Gin is a spirit flavored with juniper berries. Each distiller has its own spices and herbs and their own recipes combining its items to give their product its own flavor.

The vast majority of this unaged spirit (federal regulations do not permit any age claims for gin, vodka and other neutral spirits) is either English dry Gin or American dry Gin. The English version uses 75% corn, 15% barley and 10% other grains for the mash. The fermentation process is similar to that of whiskey. Following fermentation the resulting liquid is distilled and rectified through a column still, producing a pure spirit of at least 90°. The liquid is then re-distilled with the many flavoring agents. Methods vary from producer to producer. Some combine the botanicals with the spirit and distill the mixture, while others suspend the botanicals above the spirit in the still and let the vapors pass through the many flavoring agents. The spirit that comes off is reduced to bottling strength anywhere from 80° to 97°.

American Gin is produced using one of two standard methods: distilling and compounding. . Distilled Gin is primarily made by adding the flavoring agents during a continuous process. There are two fairly similar methods of achieving this; direct distillation or redistillation. In direct distillation the fermented grain mash is pumped into the still. Then it is heated and the spirit vapors pass through a “gin head”, a sort of percolator basket filled with Juniper, herbs and other natural ingredients. It picks up the delicate flavoring agents as it passes through and then condenses into a high proof Gin. Water is added to bring the product down to its bottling strength usually 80°.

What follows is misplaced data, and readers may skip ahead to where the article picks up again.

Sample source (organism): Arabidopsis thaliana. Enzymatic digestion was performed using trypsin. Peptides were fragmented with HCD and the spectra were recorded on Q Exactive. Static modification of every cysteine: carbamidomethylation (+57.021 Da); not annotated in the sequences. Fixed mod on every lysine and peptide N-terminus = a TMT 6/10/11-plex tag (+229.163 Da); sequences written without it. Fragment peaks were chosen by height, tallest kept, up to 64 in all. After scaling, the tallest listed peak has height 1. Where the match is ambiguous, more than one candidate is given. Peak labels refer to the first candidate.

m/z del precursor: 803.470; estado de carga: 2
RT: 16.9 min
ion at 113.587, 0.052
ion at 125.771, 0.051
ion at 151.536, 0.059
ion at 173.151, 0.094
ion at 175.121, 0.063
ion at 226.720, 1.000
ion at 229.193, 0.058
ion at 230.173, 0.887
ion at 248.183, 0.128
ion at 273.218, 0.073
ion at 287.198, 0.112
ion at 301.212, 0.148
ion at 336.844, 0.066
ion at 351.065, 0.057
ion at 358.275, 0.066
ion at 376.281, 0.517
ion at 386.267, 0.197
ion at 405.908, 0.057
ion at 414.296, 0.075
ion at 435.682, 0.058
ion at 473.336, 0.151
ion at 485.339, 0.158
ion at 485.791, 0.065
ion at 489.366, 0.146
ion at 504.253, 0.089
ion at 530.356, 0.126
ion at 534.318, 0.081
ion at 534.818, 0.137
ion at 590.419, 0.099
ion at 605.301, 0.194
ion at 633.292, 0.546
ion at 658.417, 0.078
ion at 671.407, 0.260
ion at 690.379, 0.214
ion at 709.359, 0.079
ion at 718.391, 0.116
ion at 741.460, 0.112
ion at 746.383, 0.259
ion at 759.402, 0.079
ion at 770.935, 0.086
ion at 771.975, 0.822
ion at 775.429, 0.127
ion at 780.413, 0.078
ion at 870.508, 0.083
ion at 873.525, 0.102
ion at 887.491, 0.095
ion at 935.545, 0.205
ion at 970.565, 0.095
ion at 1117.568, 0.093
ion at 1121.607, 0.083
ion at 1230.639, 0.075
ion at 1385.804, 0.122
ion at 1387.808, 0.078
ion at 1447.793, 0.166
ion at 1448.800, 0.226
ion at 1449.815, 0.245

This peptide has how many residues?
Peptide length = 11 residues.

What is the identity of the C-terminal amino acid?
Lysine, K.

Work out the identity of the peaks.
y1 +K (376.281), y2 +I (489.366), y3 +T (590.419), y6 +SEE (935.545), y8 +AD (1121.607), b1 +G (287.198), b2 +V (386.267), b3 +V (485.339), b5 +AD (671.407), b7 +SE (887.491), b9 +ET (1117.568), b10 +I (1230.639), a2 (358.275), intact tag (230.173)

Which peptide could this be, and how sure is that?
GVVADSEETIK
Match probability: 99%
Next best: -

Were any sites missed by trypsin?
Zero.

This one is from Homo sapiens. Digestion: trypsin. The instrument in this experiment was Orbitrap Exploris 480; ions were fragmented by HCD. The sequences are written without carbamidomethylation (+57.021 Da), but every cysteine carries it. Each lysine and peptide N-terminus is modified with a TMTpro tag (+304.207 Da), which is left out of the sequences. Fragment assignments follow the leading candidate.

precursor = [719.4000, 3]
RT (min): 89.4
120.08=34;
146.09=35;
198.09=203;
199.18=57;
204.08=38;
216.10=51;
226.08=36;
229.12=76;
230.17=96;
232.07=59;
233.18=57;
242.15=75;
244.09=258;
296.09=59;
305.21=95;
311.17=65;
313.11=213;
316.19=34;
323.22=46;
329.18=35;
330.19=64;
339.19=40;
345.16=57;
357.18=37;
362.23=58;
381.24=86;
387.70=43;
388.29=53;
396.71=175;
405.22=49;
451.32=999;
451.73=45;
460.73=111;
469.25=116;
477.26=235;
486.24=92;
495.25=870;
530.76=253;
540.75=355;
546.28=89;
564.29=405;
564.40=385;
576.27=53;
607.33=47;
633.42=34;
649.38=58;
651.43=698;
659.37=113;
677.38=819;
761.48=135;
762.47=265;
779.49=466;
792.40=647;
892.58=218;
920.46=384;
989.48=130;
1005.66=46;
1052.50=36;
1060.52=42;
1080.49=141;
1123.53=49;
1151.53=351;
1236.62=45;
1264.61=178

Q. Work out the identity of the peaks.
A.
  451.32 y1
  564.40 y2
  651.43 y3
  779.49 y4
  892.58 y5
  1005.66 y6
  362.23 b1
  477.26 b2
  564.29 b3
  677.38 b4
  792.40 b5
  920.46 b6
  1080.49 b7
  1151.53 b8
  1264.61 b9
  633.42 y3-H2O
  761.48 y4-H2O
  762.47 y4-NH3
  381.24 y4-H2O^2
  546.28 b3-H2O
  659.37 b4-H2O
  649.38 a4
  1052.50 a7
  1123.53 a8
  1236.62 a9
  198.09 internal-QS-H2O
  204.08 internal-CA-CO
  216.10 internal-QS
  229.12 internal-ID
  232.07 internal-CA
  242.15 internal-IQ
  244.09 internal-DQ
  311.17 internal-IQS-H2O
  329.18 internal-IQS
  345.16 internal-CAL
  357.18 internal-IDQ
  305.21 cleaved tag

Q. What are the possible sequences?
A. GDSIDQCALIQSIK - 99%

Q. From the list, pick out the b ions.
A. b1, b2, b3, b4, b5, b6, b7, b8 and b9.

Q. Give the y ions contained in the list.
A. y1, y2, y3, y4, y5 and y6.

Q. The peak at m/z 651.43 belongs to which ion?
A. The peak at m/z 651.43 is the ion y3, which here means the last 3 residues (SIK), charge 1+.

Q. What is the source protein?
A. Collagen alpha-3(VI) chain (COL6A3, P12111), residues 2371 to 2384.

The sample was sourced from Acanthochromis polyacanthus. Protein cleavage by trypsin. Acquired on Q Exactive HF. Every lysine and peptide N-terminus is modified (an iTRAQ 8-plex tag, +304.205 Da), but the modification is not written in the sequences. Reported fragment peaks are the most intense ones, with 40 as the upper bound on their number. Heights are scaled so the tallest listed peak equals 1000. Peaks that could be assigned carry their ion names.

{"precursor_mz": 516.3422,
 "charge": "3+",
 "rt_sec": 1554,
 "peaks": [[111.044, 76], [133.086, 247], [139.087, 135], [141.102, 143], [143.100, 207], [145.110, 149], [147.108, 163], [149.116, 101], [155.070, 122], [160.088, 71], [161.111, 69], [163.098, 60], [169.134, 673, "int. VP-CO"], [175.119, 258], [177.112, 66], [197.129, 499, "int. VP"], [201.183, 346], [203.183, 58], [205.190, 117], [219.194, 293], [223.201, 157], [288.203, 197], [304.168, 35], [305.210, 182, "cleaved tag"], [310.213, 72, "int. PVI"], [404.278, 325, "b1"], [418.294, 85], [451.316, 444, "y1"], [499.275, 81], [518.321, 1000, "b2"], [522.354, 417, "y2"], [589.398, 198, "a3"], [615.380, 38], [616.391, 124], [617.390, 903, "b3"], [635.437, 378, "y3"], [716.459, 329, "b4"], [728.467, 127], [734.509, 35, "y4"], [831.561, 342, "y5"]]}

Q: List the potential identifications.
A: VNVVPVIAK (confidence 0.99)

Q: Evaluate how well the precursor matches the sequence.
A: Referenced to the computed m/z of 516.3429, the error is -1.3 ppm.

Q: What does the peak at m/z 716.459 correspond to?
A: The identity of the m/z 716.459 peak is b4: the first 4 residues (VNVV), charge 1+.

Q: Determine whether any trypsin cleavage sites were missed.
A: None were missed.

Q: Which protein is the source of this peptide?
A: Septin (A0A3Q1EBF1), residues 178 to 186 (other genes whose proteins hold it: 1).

The other method, re-distillation, differs only in that the fermented mash is first distilled into a flavorless neutral spirit. Then it is placed in a second still, containing a “gin head”, and is re-distilled, with vapors absorbing the flavoring agents.

Compound Gin, a less costly product, is simply the combination of neutral spirits with the oil and extracts of the botanicals without redistilling. However, the dominant flavor must be from Juniper berries.

A well-made gin will be relatively dry compared to other spirits. Gin is often mixed with cocktails with sweeter ingredients like tonic water or vermouth to balance out it’s dryness.